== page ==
For kids like Marcus Blanchard, War Amps means everything.
The support the organization provides for child amputees and their families has meant that both Marcus and his family have had the opportunity to receive the best care, and make lifelong friendships.
The War Amps will celebrate 100 years of helping people with amputations this September.
The Amputation Club of British Columbia held its first meeting on September 23, 1918. It was the first of many organizations to form in the wake of the Great War — eventually merging into a national association, the Amputations Association of the Great War.
From the start, the vision of the society was to help one another adapt to living with amputations, and to advocate for seriously disabled veterans. War Amps began by serving war amputees, but today it serves everyone — from those injured during military service to children.
The War Amps is supported through the Key Tag Service, launched in 1946 as a way to create jobs for war amputees and raise funds for the organization. When a set of keys with a War Amps key tag is lost, the person who finds them can call the number on the tag or deposit the keys into any Canadian mail box and the keys will be returned to the owner free of charge. The service has since returned more than 1.5 million sets of lost keys, and it continues to employee amputees and people with disabilities.
For Cloverdale’s Marcus, the organization has always been part of his life. His parents contacted the organization for support through the Child Amputee (CHAMP) Program shortly after he was born.
When Marcus thinks about CHAMP, he thinks about the yearly seminars, held in Vancouver, that provide a forum for child amputees to ask questions or share concerns.
“They listen and understand,” he said. The meetings don’t have a “serious” tone and kids always leave feeling good. “It’s awesome.”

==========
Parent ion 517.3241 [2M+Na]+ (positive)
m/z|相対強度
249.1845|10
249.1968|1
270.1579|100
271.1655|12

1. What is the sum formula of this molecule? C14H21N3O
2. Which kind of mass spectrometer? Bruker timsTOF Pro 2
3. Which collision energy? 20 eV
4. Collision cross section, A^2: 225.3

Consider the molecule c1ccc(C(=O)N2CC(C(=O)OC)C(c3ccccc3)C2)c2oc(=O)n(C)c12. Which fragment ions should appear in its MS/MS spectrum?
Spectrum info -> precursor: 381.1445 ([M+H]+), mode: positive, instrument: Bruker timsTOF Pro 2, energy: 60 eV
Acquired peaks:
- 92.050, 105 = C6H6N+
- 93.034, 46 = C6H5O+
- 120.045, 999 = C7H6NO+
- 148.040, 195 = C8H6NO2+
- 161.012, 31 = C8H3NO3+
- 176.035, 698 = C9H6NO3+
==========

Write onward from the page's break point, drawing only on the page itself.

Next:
At the seminars, they “talk about how to do things,” he said. “Tying my shoes,” he gave as an example. “At first I could barely do it. Now I can do it in a matter of seconds.”
Marcus has also made a lot of friends in the CHAMP program — all arm amputees, like himself. “They’re great people to be with. Really, really good friends. You find similarities. You can ask, ‘How do you cope?’”
One of the biggest highlights of being a CHAMP was when he got his electric prothetic about four years ago. “It’s an arm that can move and do more things …hold things, grip things,” he said. “It opens a lot of doors.”
As well as his electric prosthetic, Marcus has a passive arm, which is used for appearance and balance. He explained that without it, there would be a significant weight imbalance, which can be uncomfortable and lead to health issues later in life.
Marcus often volunteers with the CHAMP program, walking in parades such as the Steveston Salmon Festival or the Cloverdale Rodeo parade, and meeting dignitaries.
He recently had the chance to meet Cloverdale-Langley City MP John Aldag, to present him with a Canada Post commemorative envelope in honour of the War Amps 100th anniversary. Meeting Aldag while representing War Amps “helped me build a bit of confidence,” said Marcus.
War Amps has also had a significant impact on Marcus’ parents.
The first CHAMP seminar the Blanchard family attended was in Victoria, when Marcus was a one-year-old. “You show up there, you walk in, you don’t know what the hell you’re doing,” said Marcus’ dad, Lee.
“It’s just love,” he said. “You walk in and there’s everybody going through what you are.”
For a long time, he said, he thought it was too good to be true. He constantly searched for a “marketing scheme,” asking himself, “What’s their angle?”
War Amps helps families in many ways, including providing financial support.
Marcus’ electric prosthetic costs about $25,000, and his standard arm costs around $5,000. He is on his fifth standard arm, and will soon need a second electric, “and he’s only 12,” said Lee.
Although Lee and his wife have good medical coverage, which picks up a lot of the cost, “CHAMP picks up the rest.”
But perhaps the most important support that War Amps gives is a community of people going through similar experiences.
CHAMP kids tend to have “larger than life personalities” Lee said. And, in his experience, everyone he has met through the program — whether it be an amputee or their friends or family — is someone you can connect with immediately.
“You’re talking to a real person. Nothing is made up. Nothing held back. They’re real. They have to deal with the real thing,” he said.
Marcus, too, understands the value of having the support of a community. His advice for other child amputees is to “stay strong, and, if you haven’t already, to sign up for the CHAMP program.”
“It’s an amazing program,” he said. “It helps you, it helps your family, and it supports you along the way.”